With clear boundaries, you can remain firm in the parameters you apply to projects, and establish a productive system of accomplishing good-quality work. You can focus better because you’ll have a solid grasp of all that you have to do to meet a client’s requirements. Likewise, clearly-set boundaries help to make clear what the client has to do to meet the requirements of their own project (more on this later). No party to a project should ever have to wonder what their role is.
Common boundaries for a freelance project include:
- The project will cost this amount of money.
- Payments are due in these amounts on these date/milestones.
- The project includes A, B, and C.
- The project will be delivered on this date.
You probably have no trouble establishing these common boundaries; where you may have run into trouble in the past is with unspoken boundaries.
For example, would you object if a client did any of the following?
- Called you at 6AM on a Sunday morning for a status update?
- Demanded an additional feature for no extra fee?
- Refused to pay you until their client paid them?
Of course you would. But have you told your client that these things are out-of-bounds? It’s often helpful to enumerate not just the basic price/delivery/scope boundaries, but behavioral and procedural boundaries as well.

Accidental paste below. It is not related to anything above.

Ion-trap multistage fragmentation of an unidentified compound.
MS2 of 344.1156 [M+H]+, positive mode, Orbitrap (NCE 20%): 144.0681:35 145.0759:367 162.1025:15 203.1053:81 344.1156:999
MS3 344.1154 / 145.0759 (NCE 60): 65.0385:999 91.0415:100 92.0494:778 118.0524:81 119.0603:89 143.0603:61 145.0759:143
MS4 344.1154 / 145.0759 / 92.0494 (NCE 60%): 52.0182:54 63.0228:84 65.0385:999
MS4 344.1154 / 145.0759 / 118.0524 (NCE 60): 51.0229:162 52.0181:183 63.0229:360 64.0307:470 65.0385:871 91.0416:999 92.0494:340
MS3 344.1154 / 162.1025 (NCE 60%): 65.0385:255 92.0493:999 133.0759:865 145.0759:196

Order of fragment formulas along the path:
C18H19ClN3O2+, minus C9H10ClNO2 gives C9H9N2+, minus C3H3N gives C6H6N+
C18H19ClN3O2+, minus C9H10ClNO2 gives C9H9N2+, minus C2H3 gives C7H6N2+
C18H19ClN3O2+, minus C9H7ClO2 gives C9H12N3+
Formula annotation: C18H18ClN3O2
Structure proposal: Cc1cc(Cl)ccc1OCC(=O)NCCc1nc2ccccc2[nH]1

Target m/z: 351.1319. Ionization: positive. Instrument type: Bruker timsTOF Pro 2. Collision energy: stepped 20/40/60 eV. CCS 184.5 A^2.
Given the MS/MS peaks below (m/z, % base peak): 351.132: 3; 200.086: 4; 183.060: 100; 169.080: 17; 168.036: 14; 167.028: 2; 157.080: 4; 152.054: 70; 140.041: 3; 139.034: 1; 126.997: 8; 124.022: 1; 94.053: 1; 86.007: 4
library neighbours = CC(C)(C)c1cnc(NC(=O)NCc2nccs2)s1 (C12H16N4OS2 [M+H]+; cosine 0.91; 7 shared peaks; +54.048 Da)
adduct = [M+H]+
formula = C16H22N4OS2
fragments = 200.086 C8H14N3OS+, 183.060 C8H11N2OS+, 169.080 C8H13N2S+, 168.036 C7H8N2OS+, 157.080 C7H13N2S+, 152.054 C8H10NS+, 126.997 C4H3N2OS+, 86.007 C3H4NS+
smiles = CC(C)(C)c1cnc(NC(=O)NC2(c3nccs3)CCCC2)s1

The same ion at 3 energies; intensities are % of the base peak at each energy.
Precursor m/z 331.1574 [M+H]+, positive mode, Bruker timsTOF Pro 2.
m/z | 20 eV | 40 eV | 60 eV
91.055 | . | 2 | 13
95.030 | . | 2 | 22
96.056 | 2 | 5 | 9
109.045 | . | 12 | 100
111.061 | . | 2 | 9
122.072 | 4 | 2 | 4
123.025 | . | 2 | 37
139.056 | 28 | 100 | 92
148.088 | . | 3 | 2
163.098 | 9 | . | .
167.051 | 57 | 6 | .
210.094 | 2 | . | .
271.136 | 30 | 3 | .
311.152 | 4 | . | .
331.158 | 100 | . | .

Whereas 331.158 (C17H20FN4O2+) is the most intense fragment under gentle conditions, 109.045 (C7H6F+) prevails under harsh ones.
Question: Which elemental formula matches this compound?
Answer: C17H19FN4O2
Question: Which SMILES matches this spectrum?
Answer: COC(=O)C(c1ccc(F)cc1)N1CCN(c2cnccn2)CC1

- Our office hours are 9am to 6pm weekdays; we’re not available for phone calls or e-mails outside of those hours.
- Although the Scope of Work includes A, B and C, it does not include D.
- Payment terms are not contingent upon any other client obligations.
Now, you might be hesitant to say anything to your client that amounts to “no.” If so, I totally understand – that’s a very common fear, and we’ll talk about how to hold your boundaries while still leaving options open for your clients. But…later. Right now we need to get you accustomed to setting boundaries in the first place.
The Key to Setting Boundaries
With established boundaries in place, you’re free to focus on producing the highest-quality work you can. That’s why we freelance, right? Because we’re highly-accomplished at a certain type of work? Well, consistent, good quality output is made possible by having simple, clear engagement parameters applied to any project we take on. In setting boundaries for all freelance engagements, the key is to establish them at the start of a project, whether it’s a small client with a small project or a big-name client with a project we might be able to use as a marketing piece later.